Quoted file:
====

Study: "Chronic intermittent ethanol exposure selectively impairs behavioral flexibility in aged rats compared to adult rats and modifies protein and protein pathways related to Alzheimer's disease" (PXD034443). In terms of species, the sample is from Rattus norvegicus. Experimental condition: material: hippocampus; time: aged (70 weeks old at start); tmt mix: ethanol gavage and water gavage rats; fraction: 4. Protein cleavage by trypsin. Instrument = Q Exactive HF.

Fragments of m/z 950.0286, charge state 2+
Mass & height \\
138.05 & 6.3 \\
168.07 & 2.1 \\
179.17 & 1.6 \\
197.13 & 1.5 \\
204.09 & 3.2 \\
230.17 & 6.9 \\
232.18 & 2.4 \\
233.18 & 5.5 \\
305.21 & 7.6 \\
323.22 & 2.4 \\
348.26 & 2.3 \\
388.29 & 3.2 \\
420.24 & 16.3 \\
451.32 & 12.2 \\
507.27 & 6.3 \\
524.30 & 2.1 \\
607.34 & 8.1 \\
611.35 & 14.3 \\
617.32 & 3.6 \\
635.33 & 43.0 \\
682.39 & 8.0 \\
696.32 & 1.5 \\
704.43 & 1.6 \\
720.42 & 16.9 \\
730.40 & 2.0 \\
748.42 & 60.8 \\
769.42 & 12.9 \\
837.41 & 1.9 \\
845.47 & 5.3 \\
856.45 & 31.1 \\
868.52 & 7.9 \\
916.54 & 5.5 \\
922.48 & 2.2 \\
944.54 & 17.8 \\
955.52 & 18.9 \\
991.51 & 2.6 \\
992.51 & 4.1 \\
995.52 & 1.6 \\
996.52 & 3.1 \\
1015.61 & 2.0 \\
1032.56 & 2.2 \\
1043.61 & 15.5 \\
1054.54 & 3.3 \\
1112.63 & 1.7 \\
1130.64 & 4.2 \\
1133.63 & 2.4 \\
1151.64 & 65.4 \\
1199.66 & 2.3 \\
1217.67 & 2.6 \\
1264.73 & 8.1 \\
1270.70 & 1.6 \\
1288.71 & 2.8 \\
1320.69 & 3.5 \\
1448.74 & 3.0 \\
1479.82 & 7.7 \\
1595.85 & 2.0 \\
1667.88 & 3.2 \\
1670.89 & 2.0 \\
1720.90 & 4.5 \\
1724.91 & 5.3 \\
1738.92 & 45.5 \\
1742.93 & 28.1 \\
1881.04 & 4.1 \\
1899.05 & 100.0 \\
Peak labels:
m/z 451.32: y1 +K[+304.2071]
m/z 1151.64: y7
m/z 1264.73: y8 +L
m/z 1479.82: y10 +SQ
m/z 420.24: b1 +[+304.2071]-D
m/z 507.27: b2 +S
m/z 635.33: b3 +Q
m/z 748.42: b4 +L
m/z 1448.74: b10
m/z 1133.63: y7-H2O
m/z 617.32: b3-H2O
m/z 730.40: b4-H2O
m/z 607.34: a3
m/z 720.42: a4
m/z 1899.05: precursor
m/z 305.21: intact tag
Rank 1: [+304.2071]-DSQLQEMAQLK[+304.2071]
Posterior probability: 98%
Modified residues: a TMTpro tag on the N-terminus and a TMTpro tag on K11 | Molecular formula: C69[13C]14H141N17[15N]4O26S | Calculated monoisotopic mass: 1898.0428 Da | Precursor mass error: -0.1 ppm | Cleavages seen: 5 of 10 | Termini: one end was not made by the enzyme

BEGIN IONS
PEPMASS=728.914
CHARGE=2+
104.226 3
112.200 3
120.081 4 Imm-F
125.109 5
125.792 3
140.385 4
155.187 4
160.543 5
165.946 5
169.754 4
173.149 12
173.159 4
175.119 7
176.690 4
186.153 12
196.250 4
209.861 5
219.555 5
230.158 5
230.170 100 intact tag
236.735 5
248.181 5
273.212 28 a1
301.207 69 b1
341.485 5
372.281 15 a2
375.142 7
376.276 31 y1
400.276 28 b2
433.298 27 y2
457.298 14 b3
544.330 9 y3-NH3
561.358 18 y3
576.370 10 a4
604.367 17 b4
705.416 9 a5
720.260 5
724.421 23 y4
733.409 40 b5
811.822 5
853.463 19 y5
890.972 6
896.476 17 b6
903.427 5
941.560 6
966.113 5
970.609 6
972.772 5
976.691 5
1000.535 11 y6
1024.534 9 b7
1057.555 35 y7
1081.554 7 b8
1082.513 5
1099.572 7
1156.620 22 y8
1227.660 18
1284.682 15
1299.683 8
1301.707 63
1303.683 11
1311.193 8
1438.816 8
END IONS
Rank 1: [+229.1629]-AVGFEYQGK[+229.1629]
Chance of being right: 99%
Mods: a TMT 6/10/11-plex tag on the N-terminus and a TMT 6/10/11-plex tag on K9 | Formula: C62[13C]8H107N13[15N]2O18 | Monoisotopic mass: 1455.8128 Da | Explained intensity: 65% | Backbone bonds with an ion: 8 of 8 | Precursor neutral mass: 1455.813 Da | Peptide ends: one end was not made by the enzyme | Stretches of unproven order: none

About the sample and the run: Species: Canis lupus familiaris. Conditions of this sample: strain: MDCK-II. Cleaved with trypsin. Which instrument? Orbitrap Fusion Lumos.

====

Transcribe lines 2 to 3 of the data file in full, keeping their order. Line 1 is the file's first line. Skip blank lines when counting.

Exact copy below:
Fragments of m/z 950.0286, charge state 2+
Mass & height \\